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[snob-ee] /ˈsnɒb i/
adjective, snobbier, snobbiest.
condescending, patronizing, or socially exclusive; snobbish.
Origin of snobby
1840-50; snob + -y1
Related forms
snobbily, adverb
snobbiness, snobbism, noun Unabridged
Based on the Random House Dictionary, © Random House, Inc. 2015.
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Examples from the Web for snobby
Contemporary Examples
Historical Examples
  • Carriages, with servants in snobby coats, beset the doors of the theatre.

    An Outcast F. Colburn Adams
  • We are an uncouth, snobby, and withal, shabby-looking set of varlets.

  • Sarah Cooper is at the Branch with her snobby little husband and her extravagant toilettes; I'm not going to be patronized by her.

    Winter Evening Tales Amelia Edith Huddleston Barr
  • I'll see somebody struck by lightnin', or hear a voice sayin', "snobby Price: where will you spend eternity?"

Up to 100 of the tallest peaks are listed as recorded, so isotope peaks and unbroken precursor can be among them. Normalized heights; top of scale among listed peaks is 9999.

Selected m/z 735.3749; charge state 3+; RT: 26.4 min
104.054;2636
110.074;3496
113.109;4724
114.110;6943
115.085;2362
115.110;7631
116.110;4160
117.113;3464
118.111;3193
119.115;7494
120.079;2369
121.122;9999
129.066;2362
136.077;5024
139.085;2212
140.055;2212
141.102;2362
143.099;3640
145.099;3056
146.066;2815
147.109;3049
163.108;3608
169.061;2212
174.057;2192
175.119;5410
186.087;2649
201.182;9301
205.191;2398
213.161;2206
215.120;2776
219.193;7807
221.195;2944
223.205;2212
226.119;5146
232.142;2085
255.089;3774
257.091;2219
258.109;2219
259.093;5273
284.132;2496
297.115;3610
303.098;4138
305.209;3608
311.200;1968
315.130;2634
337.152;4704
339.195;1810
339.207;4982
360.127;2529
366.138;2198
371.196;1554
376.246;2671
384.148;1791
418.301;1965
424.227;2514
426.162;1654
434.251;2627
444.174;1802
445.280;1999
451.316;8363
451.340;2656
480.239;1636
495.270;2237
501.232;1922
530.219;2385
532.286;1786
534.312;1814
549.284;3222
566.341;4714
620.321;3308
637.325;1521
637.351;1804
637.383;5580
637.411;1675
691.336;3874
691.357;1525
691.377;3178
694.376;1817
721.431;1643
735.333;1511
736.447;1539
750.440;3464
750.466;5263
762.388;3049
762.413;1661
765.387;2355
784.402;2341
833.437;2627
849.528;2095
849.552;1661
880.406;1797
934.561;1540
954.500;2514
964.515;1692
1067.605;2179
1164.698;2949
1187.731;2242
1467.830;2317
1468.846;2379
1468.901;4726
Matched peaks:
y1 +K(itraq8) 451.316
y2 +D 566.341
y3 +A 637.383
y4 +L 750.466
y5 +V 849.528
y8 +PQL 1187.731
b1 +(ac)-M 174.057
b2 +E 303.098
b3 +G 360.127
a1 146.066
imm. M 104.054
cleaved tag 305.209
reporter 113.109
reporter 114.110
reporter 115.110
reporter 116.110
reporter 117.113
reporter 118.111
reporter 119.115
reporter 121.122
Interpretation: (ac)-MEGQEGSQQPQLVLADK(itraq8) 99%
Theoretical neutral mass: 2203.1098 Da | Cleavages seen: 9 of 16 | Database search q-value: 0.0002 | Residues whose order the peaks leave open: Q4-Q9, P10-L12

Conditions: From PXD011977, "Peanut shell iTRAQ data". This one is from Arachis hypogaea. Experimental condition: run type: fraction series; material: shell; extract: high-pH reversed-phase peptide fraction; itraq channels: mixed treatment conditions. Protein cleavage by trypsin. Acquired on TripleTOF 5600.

• Your aristocracy is a base imitation of our snobby, revelling in the heartless hording of gold, and vaunting of bad English.'

  • Thought you might be snobby on account of being volunteers, but I swear you're a bloody human lot.

    Flying for France James R. McConnell
Word Origin and History for snobby

1835, from snob + -y (2). Related: Snobbiness.

Online Etymology Dictionary, © 2010 Douglas Harper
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